More Milk = Better Bones
Asia Pac J Clin Nutr. 2010;19(3):432-9.
Intake of dairy products and bone ultrasound measurement in late adolescents: a nationwide cross-sectional study in Japan.
Laboratory of Physiological Nutrition, Kagawa Nutrition University, 3-9-21 Chiyoda, Sakado City, Saitama 350-0288, Japan. email@example.com
INTRODUCTION: There is little evidence regarding the effects of dairy product intake on bone mineralization among late adolescents, especially in Asians. The aim of this study was to determine the association between dairy product intake and bone strength as measured by quantitative ultrasound (QUS) in a large Japanese population.
METHODS: Subjects were 38,719 high school students (14,996 males and 23,723 females) across 33 prefectures in Japan. Bone stiffness of the calcaneus was measured by QUS densitometry (AOS-100, Aloka). Subjects were given a self-administered questionnaire, which included questions on gender, age, height, weight, consumption of dairy products, and levels of physical activity. Intake of milk and yogurt were classified as none, 1-99, 100-199, 200-399, and>or=400 ml/day.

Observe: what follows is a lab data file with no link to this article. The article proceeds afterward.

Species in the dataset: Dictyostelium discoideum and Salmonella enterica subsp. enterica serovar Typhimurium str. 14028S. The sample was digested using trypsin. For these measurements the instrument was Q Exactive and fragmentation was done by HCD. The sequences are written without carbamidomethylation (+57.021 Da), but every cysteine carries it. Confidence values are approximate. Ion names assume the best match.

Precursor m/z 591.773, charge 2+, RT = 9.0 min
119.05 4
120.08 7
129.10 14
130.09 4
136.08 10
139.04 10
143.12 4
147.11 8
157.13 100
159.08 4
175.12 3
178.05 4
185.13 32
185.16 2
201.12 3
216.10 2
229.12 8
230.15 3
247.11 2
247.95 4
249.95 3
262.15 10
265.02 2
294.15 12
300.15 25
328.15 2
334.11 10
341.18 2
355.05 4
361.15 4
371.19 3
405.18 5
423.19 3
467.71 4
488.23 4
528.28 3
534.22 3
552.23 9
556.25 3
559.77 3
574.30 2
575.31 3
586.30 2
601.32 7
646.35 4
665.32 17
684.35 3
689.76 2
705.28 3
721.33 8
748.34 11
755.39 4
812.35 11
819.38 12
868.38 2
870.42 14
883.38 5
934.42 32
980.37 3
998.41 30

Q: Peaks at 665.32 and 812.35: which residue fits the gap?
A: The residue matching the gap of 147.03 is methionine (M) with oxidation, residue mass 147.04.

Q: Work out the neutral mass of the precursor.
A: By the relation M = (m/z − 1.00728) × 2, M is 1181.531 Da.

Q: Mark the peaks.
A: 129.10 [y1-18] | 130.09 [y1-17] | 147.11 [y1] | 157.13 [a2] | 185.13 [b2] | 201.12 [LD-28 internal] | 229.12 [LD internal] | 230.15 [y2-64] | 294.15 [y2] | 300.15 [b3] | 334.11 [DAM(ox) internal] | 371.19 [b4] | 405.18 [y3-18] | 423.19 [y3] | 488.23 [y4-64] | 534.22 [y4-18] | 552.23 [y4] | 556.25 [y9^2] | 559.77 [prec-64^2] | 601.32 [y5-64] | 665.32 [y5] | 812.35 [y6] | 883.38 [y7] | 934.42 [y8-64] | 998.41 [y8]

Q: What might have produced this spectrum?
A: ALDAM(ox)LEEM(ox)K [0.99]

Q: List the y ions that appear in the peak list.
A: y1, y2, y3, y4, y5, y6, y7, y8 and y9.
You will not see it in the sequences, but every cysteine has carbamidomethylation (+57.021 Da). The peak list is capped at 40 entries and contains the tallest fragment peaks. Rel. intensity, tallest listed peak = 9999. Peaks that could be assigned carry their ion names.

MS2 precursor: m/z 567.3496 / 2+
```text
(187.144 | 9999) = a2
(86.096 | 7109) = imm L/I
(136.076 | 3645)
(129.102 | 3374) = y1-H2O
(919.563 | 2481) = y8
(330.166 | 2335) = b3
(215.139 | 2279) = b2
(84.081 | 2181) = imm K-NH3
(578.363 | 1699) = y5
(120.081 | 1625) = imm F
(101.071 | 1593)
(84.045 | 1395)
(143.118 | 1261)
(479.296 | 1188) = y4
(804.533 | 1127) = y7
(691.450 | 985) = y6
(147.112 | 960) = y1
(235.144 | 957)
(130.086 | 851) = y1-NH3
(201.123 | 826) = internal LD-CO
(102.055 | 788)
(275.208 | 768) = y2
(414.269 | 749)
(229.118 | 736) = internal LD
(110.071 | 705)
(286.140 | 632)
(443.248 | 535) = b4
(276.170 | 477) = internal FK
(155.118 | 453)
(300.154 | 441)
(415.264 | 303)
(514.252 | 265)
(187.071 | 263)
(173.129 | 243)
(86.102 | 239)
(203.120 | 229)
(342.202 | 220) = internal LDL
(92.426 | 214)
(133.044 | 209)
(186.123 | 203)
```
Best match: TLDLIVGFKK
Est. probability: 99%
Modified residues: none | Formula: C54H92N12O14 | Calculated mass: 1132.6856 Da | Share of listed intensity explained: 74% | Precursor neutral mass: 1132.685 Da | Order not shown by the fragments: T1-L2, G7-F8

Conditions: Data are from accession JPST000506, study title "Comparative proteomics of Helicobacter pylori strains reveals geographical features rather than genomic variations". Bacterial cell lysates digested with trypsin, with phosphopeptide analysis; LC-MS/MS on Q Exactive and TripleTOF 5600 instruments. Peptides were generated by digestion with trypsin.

RESULTS: The proportion of subjects who consumed milk 400 ml/day or more was 21% in males and 7.3% in females, while 24% of males and 41.1% of females did not consume milk. After adjusting for physical activity, weight, gender, age, and area of residence, milk intake (R2=2.8%, p<0.0001) and yogurt intake (R2=0.1%, p<0.0001) were independently associated with the QUS measurement. Similar associations were found in males and females when a gender-stratified analysis was conducted.
CONCLUSION: We found a positive dose-effect relationship between milk intake and bone strength in late adolescents, to whom we recommend milk intake of 400 ml/day or more to obtain greater bone mass.